I, Tituba, Black Witch of Salem by Maryse Condé Essay

I, Tituba, Black Witch of Salem by Maryse Condé Essay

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As the story of Tituba unfolds, it reveals a strong and kind hearted young woman, very different from the Tituba we meet in The Crucible. I, Tituba, Black Witch of Salem unveils for the reader, Tituba's life, loves, and losses. Her long and arduous journey through life is inspired by her many female counterparts, yet also hindered by her insatiable weakness for men, who also press upon her the realities of life.

 

Tituba's life is one full of magic and wonder, yet also fraught with suffering. The majority of Tituba'' pain and suffering is caused by the hands of men, in particular, white men. The most prominent destructive white male in Tituba's life is Samuel Parris. From the moment Tituba is placed into Parris' ownership, he is quote clear about his hatred for Negroes. He thrives on he power bestowed upon him by the forces of racism and, at the same time, cowardly hides behind the mask of religion. He treats Tituba as if she is worthless, and undeserving of a happy life, which breaks down her sense of self-worth and self-confidence. Because of his status as a Puritan white male, this infringement upon fundamental human rights is overlooked by the public.

 

While Samuel Parris' mistreatment of Tituba is more obvious, she is also betrayed by her own husband, John Indian. When Tituba first meets John Indian, she is "simply fascinated by the bravado of his voice and his smile," (13) and this is due to her inexperience with men. In retrospect, Tituba realizes he was, in fact, weak, but she is blinded from this knowledge by her overpowering love for him. Tituba's love for John is so unwavering that she in unable to see his self-righteous qualities and with what ease he will give up on...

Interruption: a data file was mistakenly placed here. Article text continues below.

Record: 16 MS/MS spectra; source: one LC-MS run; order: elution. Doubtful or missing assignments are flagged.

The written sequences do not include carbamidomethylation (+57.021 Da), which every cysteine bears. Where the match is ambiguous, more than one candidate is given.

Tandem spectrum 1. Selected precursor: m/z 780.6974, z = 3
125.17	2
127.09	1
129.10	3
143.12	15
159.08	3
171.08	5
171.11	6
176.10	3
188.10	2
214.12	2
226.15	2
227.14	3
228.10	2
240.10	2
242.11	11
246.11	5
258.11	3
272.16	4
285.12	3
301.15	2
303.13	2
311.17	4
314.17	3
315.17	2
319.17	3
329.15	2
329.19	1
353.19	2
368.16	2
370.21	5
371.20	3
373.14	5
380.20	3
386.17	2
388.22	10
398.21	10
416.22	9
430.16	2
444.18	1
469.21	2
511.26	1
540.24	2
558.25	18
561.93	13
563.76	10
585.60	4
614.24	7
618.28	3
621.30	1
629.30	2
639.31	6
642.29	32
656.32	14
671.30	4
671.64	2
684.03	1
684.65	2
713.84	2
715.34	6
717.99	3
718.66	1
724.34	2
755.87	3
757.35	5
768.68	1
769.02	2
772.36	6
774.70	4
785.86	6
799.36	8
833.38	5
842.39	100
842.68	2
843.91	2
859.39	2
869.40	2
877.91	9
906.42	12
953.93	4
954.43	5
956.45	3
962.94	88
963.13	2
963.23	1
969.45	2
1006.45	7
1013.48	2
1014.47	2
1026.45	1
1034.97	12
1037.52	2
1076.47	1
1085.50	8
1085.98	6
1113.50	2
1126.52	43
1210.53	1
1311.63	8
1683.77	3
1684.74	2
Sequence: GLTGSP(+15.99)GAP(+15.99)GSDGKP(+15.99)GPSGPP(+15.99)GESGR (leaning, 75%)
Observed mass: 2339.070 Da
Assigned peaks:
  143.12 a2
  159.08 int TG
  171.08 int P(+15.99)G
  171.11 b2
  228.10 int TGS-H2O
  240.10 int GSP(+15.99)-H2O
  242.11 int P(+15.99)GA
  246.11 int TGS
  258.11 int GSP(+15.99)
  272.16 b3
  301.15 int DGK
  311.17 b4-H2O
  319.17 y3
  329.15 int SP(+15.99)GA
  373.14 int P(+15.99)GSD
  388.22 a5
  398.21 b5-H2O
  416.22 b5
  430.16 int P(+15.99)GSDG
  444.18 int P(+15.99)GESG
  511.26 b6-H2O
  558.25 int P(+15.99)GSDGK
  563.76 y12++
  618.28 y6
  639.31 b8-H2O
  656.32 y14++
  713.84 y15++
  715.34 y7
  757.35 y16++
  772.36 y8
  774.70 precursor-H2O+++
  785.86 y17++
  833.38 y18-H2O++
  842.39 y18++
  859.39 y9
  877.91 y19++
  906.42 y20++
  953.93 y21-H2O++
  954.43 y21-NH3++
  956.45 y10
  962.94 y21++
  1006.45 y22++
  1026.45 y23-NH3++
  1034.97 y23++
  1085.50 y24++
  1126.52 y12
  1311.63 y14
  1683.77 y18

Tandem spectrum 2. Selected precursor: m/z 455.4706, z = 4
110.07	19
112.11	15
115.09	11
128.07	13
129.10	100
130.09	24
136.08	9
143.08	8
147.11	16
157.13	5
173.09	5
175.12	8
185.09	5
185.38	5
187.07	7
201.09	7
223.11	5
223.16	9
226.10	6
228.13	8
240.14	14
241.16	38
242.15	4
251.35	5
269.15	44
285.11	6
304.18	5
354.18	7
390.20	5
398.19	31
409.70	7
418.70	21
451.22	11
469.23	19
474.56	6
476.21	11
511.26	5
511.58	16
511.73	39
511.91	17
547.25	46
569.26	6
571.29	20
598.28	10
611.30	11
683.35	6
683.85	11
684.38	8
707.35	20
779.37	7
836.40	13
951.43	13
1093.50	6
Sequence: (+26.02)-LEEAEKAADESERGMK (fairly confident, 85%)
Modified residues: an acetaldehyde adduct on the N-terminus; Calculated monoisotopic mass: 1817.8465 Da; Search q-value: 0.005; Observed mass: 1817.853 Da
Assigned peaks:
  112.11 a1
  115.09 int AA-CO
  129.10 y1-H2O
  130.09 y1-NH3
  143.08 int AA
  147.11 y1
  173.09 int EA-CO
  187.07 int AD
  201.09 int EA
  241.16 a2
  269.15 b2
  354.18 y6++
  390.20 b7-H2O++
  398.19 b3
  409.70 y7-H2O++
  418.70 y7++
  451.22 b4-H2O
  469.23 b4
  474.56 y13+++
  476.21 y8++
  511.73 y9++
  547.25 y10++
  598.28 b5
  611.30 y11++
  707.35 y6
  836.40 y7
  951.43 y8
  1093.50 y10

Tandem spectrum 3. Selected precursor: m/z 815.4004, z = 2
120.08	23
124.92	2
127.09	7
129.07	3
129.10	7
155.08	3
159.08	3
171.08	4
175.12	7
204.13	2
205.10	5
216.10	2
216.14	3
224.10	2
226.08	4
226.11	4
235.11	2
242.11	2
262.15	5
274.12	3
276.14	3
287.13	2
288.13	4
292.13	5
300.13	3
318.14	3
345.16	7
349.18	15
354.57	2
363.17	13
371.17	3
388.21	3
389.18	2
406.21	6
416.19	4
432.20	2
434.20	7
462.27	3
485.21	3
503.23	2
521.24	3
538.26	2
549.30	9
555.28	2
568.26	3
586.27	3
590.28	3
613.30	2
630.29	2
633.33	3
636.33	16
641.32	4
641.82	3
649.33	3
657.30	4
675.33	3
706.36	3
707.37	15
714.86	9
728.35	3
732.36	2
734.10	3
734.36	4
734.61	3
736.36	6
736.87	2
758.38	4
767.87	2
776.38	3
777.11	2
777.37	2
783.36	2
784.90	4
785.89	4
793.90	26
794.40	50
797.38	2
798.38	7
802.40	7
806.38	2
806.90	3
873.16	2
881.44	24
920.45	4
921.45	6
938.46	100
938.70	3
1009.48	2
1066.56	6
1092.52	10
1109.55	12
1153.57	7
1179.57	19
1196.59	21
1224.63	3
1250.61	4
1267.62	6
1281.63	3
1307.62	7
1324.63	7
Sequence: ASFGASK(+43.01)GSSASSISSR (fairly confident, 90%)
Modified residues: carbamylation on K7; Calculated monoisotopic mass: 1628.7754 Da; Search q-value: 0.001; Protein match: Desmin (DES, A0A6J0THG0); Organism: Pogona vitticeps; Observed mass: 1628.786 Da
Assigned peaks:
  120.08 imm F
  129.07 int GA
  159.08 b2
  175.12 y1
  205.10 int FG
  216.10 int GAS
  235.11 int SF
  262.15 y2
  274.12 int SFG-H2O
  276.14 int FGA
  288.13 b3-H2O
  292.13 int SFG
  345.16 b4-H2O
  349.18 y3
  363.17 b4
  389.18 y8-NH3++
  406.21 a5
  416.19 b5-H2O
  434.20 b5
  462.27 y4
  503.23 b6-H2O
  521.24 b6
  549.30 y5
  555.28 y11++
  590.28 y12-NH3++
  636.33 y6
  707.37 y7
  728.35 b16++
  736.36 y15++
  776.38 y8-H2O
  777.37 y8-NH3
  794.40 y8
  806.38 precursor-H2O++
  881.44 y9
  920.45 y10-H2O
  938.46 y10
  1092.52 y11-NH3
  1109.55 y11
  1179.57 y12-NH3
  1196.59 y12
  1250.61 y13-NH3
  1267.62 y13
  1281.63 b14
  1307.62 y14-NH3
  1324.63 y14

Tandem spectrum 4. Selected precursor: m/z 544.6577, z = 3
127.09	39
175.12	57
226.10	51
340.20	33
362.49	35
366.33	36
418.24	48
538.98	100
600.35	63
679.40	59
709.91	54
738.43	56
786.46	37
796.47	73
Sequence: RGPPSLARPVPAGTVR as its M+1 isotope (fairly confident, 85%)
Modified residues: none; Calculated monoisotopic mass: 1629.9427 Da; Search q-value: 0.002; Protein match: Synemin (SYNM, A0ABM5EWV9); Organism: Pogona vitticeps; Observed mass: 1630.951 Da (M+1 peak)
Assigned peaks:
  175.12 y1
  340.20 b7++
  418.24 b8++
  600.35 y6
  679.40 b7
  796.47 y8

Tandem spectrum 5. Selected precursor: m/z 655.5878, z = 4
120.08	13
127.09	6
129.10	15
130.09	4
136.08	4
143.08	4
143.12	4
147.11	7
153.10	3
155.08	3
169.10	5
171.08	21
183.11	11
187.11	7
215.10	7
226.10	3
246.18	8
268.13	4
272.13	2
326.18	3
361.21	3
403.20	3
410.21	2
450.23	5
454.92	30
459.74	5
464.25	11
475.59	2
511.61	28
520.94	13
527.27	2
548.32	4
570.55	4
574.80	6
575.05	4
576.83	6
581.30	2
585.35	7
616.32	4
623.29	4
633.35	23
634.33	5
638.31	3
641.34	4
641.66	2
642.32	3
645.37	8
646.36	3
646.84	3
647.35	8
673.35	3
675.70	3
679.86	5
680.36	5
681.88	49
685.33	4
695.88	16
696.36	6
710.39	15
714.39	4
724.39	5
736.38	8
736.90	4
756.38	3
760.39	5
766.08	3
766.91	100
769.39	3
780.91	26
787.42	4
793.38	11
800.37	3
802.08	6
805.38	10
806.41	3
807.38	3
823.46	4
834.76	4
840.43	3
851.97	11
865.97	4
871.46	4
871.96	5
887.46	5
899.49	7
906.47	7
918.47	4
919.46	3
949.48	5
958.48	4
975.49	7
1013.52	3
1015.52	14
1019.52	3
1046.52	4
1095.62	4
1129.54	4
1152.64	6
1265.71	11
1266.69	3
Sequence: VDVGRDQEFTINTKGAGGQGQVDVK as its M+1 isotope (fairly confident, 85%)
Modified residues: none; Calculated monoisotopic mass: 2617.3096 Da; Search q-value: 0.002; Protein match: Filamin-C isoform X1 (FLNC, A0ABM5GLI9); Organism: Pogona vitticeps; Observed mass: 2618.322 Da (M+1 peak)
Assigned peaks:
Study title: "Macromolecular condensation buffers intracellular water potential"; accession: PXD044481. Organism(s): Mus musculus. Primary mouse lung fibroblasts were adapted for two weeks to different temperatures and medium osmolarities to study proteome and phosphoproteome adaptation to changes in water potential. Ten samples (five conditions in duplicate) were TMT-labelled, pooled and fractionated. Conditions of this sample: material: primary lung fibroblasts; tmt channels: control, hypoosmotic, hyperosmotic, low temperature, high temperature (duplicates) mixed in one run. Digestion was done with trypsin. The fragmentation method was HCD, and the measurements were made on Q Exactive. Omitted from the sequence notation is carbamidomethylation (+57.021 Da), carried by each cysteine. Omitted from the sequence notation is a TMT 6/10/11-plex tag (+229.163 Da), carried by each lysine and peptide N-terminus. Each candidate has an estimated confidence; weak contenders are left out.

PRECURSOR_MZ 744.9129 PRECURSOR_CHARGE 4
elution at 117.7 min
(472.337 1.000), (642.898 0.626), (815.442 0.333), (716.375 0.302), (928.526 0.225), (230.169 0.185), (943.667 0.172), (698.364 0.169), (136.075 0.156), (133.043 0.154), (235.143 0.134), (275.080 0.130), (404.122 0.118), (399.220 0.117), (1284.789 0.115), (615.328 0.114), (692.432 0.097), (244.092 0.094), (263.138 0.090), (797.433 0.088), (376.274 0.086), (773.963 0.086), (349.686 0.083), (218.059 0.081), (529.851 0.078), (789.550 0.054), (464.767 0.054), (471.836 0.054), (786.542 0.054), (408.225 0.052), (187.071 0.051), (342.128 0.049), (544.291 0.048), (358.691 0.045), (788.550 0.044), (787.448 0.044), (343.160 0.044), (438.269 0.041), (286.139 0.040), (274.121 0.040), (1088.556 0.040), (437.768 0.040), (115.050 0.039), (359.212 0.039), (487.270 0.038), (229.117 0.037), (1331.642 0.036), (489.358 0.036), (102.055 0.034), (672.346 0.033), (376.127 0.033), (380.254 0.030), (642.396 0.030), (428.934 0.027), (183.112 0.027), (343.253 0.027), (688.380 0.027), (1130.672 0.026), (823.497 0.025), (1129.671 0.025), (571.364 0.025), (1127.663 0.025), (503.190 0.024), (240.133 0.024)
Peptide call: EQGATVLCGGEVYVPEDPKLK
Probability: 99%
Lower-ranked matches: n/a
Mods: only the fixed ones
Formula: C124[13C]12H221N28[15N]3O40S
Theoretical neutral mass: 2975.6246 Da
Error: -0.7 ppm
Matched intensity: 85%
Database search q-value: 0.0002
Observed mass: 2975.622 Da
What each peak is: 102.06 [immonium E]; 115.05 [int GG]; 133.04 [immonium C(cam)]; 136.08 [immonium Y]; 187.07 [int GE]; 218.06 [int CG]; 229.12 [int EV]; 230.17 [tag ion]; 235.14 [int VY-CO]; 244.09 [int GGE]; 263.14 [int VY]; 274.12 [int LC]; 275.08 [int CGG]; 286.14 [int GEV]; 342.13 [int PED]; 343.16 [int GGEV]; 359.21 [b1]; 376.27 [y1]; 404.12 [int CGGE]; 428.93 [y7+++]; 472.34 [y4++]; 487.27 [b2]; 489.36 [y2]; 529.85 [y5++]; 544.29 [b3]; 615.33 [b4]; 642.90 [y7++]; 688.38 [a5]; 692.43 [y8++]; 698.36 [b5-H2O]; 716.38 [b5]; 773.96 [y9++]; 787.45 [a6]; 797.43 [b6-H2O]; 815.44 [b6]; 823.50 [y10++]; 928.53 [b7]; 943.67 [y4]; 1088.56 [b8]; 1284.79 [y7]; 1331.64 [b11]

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...ch unashamedly displays it's message for those who read it, regardless of race. Conde uses the novel as a vehicle and the character of Hester as its voice to drive home her message. She strongly advocates for the liberation of the black people and equal treatment of women. While this is an obviously biased view, it is one which cannot to ignored.

 

It would be unfair to conclude an essay about a novel of such great proportion without matching its weight and grandeur. Tituba's life is one fraught with strong influences; women inspire her to achieve great things while her sole weakness, men, pull her down and ultimately contribute to her demise. Tituba is exposed to the often harsh realities of life, as she attempts to maintain her strong morals and values. Conde is able to drive her vehicle to destroy prejudice straight into success.

 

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